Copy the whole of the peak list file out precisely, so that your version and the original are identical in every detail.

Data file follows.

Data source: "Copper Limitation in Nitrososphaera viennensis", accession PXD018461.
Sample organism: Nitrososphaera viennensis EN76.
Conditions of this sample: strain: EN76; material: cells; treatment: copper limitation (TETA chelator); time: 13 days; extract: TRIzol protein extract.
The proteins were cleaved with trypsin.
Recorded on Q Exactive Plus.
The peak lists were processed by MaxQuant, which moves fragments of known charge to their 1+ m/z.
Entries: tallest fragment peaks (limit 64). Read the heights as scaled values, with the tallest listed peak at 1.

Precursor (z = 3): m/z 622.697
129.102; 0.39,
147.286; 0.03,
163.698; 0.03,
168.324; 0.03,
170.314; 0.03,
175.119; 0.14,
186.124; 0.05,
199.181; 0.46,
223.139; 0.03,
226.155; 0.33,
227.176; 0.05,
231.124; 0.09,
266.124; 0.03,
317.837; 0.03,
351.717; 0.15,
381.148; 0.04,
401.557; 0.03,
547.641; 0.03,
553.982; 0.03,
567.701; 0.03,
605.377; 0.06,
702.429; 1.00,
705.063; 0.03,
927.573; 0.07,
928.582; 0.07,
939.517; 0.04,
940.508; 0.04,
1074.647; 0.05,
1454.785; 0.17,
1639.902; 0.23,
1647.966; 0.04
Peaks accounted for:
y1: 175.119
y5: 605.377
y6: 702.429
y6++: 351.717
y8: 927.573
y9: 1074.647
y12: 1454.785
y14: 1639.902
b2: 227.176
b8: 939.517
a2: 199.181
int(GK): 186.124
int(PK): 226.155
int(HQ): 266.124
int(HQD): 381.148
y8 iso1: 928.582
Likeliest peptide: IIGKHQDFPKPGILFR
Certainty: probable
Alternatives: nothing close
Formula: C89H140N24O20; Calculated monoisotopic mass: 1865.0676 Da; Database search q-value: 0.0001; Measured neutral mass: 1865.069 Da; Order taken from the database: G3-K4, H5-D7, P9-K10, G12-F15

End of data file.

Data source: "Copper Limitation in Nitrososphaera viennensis", accession PXD018461.
Sample organism: Nitrososphaera viennensis EN76.
Conditions of this sample: strain: EN76; material: cells; treatment: copper limitation (TETA chelator); time: 13 days; extract: TRIzol protein extract.
The proteins were cleaved with trypsin.
Recorded on Q Exactive Plus.
The peak lists were processed by MaxQuant, which moves fragments of known charge to their 1+ m/z.
Entries: tallest fragment peaks (limit 64). Read the heights as scaled values, with the tallest listed peak at 1.

Precursor (z = 3): m/z 622.697
129.102; 0.39,
147.286; 0.03,
163.698; 0.03,
168.324; 0.03,
170.314; 0.03,
175.119; 0.14,
186.124; 0.05,
199.181; 0.46,
223.139; 0.03,
226.155; 0.33,
227.176; 0.05,
231.124; 0.09,
266.124; 0.03,
317.837; 0.03,
351.717; 0.15,
381.148; 0.04,
401.557; 0.03,
547.641; 0.03,
553.982; 0.03,
567.701; 0.03,
605.377; 0.06,
702.429; 1.00,
705.063; 0.03,
927.573; 0.07,
928.582; 0.07,
939.517; 0.04,
940.508; 0.04,
1074.647; 0.05,
1454.785; 0.17,
1639.902; 0.23,
1647.966; 0.04
Peaks accounted for:
y1: 175.119
y5: 605.377
y6: 702.429
y6++: 351.717
y8: 927.573
y9: 1074.647
y12: 1454.785
y14: 1639.902
b2: 227.176
b8: 939.517
a2: 199.181
int(GK): 186.124
int(PK): 226.155
int(HQ): 266.124
int(HQD): 381.148
y8 iso1: 928.582
Likeliest peptide: IIGKHQDFPKPGILFR
Certainty: probable
Alternatives: nothing close
Formula: C89H140N24O20; Calculated monoisotopic mass: 1865.0676 Da; Database search q-value: 0.0001; Measured neutral mass: 1865.069 Da; Order taken from the database: G3-K4, H5-D7, P9-K10, G12-F15